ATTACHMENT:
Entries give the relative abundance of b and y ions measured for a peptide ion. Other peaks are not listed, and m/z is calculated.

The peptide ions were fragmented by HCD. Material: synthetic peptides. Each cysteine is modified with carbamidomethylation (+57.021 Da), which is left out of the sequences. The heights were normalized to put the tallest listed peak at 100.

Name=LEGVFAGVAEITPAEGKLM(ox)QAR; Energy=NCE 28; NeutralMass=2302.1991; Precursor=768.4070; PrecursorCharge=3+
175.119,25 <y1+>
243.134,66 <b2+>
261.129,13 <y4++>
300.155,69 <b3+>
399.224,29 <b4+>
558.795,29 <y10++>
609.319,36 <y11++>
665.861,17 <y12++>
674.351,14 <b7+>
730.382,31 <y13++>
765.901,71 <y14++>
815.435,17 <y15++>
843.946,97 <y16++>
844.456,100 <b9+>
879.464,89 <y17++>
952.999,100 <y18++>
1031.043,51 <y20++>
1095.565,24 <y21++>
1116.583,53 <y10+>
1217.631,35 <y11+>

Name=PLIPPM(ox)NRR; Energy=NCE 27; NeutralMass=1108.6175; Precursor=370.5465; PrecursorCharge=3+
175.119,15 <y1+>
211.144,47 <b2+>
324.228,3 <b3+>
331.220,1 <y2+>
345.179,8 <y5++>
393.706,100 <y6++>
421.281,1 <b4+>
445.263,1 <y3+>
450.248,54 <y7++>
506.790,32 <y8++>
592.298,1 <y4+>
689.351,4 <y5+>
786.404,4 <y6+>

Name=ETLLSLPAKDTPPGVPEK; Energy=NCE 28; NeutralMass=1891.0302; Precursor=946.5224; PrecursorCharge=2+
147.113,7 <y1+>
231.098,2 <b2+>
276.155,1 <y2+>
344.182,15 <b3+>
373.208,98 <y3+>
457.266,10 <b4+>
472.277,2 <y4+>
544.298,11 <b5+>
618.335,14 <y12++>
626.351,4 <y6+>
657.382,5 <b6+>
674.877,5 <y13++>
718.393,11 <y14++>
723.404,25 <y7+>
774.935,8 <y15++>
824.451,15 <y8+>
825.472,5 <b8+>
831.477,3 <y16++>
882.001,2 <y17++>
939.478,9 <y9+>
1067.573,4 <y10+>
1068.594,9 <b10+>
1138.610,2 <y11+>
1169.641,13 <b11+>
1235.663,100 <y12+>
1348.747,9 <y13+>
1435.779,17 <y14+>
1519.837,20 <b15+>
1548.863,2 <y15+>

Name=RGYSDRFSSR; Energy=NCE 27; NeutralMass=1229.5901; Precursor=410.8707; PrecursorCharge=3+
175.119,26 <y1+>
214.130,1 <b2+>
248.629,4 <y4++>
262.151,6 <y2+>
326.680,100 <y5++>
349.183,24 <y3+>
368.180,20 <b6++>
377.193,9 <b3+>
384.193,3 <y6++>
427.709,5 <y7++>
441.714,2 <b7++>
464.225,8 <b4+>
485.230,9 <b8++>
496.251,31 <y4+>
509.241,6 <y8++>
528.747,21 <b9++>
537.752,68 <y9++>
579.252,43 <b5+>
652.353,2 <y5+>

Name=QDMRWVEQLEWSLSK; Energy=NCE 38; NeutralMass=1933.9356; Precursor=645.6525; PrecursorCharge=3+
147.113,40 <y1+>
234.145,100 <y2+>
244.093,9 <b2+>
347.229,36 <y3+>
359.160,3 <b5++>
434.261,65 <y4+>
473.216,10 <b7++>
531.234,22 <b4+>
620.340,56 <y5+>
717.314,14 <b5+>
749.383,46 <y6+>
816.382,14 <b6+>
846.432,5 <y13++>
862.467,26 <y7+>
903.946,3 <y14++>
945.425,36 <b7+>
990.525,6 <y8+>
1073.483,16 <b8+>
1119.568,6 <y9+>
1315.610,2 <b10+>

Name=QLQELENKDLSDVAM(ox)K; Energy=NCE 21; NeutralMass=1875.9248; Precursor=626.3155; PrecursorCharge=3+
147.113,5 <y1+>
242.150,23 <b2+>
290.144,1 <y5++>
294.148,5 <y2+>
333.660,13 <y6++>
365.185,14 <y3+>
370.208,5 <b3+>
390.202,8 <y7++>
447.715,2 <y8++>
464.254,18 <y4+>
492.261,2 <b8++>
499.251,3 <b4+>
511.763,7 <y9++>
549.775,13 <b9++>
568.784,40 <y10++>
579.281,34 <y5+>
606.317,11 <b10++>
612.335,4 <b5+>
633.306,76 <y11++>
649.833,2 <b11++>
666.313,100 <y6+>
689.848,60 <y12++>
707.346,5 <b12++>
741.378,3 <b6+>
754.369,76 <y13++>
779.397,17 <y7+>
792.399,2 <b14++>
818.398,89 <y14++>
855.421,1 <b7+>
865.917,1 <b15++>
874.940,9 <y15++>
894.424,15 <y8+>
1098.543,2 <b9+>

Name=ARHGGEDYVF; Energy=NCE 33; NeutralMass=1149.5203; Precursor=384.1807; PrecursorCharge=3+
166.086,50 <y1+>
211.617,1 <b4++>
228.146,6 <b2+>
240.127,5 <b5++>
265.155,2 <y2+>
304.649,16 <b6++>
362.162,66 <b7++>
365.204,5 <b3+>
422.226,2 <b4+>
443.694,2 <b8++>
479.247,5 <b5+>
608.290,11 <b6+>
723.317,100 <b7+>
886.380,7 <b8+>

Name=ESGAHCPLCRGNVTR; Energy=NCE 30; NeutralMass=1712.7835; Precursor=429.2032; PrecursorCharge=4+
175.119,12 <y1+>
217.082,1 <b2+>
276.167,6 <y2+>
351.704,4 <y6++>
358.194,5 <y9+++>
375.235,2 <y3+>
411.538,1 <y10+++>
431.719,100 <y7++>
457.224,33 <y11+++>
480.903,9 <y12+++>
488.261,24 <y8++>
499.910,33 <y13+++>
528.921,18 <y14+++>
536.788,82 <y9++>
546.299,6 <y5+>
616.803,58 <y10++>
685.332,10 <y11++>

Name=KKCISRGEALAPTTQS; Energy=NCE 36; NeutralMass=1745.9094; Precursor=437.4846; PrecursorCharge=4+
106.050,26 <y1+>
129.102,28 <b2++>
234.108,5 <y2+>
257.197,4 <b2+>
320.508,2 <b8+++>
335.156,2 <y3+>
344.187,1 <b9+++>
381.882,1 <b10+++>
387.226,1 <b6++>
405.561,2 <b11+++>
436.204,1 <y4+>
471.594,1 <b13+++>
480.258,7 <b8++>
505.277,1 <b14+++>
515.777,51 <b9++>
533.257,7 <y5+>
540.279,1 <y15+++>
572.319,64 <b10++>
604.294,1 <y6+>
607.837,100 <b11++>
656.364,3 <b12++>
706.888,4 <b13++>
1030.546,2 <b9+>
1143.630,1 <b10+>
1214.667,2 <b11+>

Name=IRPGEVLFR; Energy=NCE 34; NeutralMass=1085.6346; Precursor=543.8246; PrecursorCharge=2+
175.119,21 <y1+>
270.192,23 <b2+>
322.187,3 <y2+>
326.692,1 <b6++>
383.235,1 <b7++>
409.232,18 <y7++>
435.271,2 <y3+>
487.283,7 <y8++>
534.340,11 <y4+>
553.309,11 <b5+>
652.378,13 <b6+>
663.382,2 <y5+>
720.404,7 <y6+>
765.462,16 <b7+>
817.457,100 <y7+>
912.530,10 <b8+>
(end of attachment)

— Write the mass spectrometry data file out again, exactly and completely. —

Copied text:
Entries give the relative abundance of b and y ions measured for a peptide ion. Other peaks are not listed, and m/z is calculated.

The peptide ions were fragmented by HCD. Material: synthetic peptides. Each cysteine is modified with carbamidomethylation (+57.021 Da), which is left out of the sequences. The heights were normalized to put the tallest listed peak at 100.

Name=LEGVFAGVAEITPAEGKLM(ox)QAR; Energy=NCE 28; NeutralMass=2302.1991; Precursor=768.4070; PrecursorCharge=3+
175.119,25 <y1+>
243.134,66 <b2+>
261.129,13 <y4++>
300.155,69 <b3+>
399.224,29 <b4+>
558.795,29 <y10++>
609.319,36 <y11++>
665.861,17 <y12++>
674.351,14 <b7+>
730.382,31 <y13++>
765.901,71 <y14++>
815.435,17 <y15++>
843.946,97 <y16++>
844.456,100 <b9+>
879.464,89 <y17++>
952.999,100 <y18++>
1031.043,51 <y20++>
1095.565,24 <y21++>
1116.583,53 <y10+>
1217.631,35 <y11+>

Name=PLIPPM(ox)NRR; Energy=NCE 27; NeutralMass=1108.6175; Precursor=370.5465; PrecursorCharge=3+
175.119,15 <y1+>
211.144,47 <b2+>
324.228,3 <b3+>
331.220,1 <y2+>
345.179,8 <y5++>
393.706,100 <y6++>
421.281,1 <b4+>
445.263,1 <y3+>
450.248,54 <y7++>
506.790,32 <y8++>
592.298,1 <y4+>
689.351,4 <y5+>
786.404,4 <y6+>

Name=ETLLSLPAKDTPPGVPEK; Energy=NCE 28; NeutralMass=1891.0302; Precursor=946.5224; PrecursorCharge=2+
147.113,7 <y1+>
231.098,2 <b2+>
276.155,1 <y2+>
344.182,15 <b3+>
373.208,98 <y3+>
457.266,10 <b4+>
472.277,2 <y4+>
544.298,11 <b5+>
618.335,14 <y12++>
626.351,4 <y6+>
657.382,5 <b6+>
674.877,5 <y13++>
718.393,11 <y14++>
723.404,25 <y7+>
774.935,8 <y15++>
824.451,15 <y8+>
825.472,5 <b8+>
831.477,3 <y16++>
882.001,2 <y17++>
939.478,9 <y9+>
1067.573,4 <y10+>
1068.594,9 <b10+>
1138.610,2 <y11+>
1169.641,13 <b11+>
1235.663,100 <y12+>
1348.747,9 <y13+>
1435.779,17 <y14+>
1519.837,20 <b15+>
1548.863,2 <y15+>

Name=RGYSDRFSSR; Energy=NCE 27; NeutralMass=1229.5901; Precursor=410.8707; PrecursorCharge=3+
175.119,26 <y1+>
214.130,1 <b2+>
248.629,4 <y4++>
262.151,6 <y2+>
326.680,100 <y5++>
349.183,24 <y3+>
368.180,20 <b6++>
377.193,9 <b3+>
384.193,3 <y6++>
427.709,5 <y7++>
441.714,2 <b7++>
464.225,8 <b4+>
485.230,9 <b8++>
496.251,31 <y4+>
509.241,6 <y8++>
528.747,21 <b9++>
537.752,68 <y9++>
579.252,43 <b5+>
652.353,2 <y5+>

Name=QDMRWVEQLEWSLSK; Energy=NCE 38; NeutralMass=1933.9356; Precursor=645.6525; PrecursorCharge=3+
147.113,40 <y1+>
234.145,100 <y2+>
244.093,9 <b2+>
347.229,36 <y3+>
359.160,3 <b5++>
434.261,65 <y4+>
473.216,10 <b7++>
531.234,22 <b4+>
620.340,56 <y5+>
717.314,14 <b5+>
749.383,46 <y6+>
816.382,14 <b6+>
846.432,5 <y13++>
862.467,26 <y7+>
903.946,3 <y14++>
945.425,36 <b7+>
990.525,6 <y8+>
1073.483,16 <b8+>
1119.568,6 <y9+>
1315.610,2 <b10+>

Name=QLQELENKDLSDVAM(ox)K; Energy=NCE 21; NeutralMass=1875.9248; Precursor=626.3155; PrecursorCharge=3+
147.113,5 <y1+>
242.150,23 <b2+>
290.144,1 <y5++>
294.148,5 <y2+>
333.660,13 <y6++>
365.185,14 <y3+>
370.208,5 <b3+>
390.202,8 <y7++>
447.715,2 <y8++>
464.254,18 <y4+>
492.261,2 <b8++>
499.251,3 <b4+>
511.763,7 <y9++>
549.775,13 <b9++>
568.784,40 <y10++>
579.281,34 <y5+>
606.317,11 <b10++>
612.335,4 <b5+>
633.306,76 <y11++>
649.833,2 <b11++>
666.313,100 <y6+>
689.848,60 <y12++>
707.346,5 <b12++>
741.378,3 <b6+>
754.369,76 <y13++>
779.397,17 <y7+>
792.399,2 <b14++>
818.398,89 <y14++>
855.421,1 <b7+>
865.917,1 <b15++>
874.940,9 <y15++>
894.424,15 <y8+>
1098.543,2 <b9+>

Name=ARHGGEDYVF; Energy=NCE 33; NeutralMass=1149.5203; Precursor=384.1807; PrecursorCharge=3+
166.086,50 <y1+>
211.617,1 <b4++>
228.146,6 <b2+>
240.127,5 <b5++>
265.155,2 <y2+>
304.649,16 <b6++>
362.162,66 <b7++>
365.204,5 <b3+>
422.226,2 <b4+>
443.694,2 <b8++>
479.247,5 <b5+>
608.290,11 <b6+>
723.317,100 <b7+>
886.380,7 <b8+>

Name=ESGAHCPLCRGNVTR; Energy=NCE 30; NeutralMass=1712.7835; Precursor=429.2032; PrecursorCharge=4+
175.119,12 <y1+>
217.082,1 <b2+>
276.167,6 <y2+>
351.704,4 <y6++>
358.194,5 <y9+++>
375.235,2 <y3+>
411.538,1 <y10+++>
431.719,100 <y7++>
457.224,33 <y11+++>
480.903,9 <y12+++>
488.261,24 <y8++>
499.910,33 <y13+++>
528.921,18 <y14+++>
536.788,82 <y9++>
546.299,6 <y5+>
616.803,58 <y10++>
685.332,10 <y11++>

Name=KKCISRGEALAPTTQS; Energy=NCE 36; NeutralMass=1745.9094; Precursor=437.4846; PrecursorCharge=4+
106.050,26 <y1+>
129.102,28 <b2++>
234.108,5 <y2+>
257.197,4 <b2+>
320.508,2 <b8+++>
335.156,2 <y3+>
344.187,1 <b9+++>
381.882,1 <b10+++>
387.226,1 <b6++>
405.561,2 <b11+++>
436.204,1 <y4+>
471.594,1 <b13+++>
480.258,7 <b8++>
505.277,1 <b14+++>
515.777,51 <b9++>
533.257,7 <y5+>
540.279,1 <y15+++>
572.319,64 <b10++>
604.294,1 <y6+>
607.837,100 <b11++>
656.364,3 <b12++>
706.888,4 <b13++>
1030.546,2 <b9+>
1143.630,1 <b10+>
1214.667,2 <b11+>

Name=IRPGEVLFR; Energy=NCE 34; NeutralMass=1085.6346; Precursor=543.8246; PrecursorCharge=2+
175.119,21 <y1+>
270.192,23 <b2+>
322.187,3 <y2+>
326.692,1 <b6++>
383.235,1 <b7++>
409.232,18 <y7++>
435.271,2 <y3+>
487.283,7 <y8++>
534.340,11 <y4+>
553.309,11 <b5+>
652.378,13 <b6+>
663.382,2 <y5+>
720.404,7 <y6+>
765.462,16 <b7+>
817.457,100 <y7+>
912.530,10 <b8+>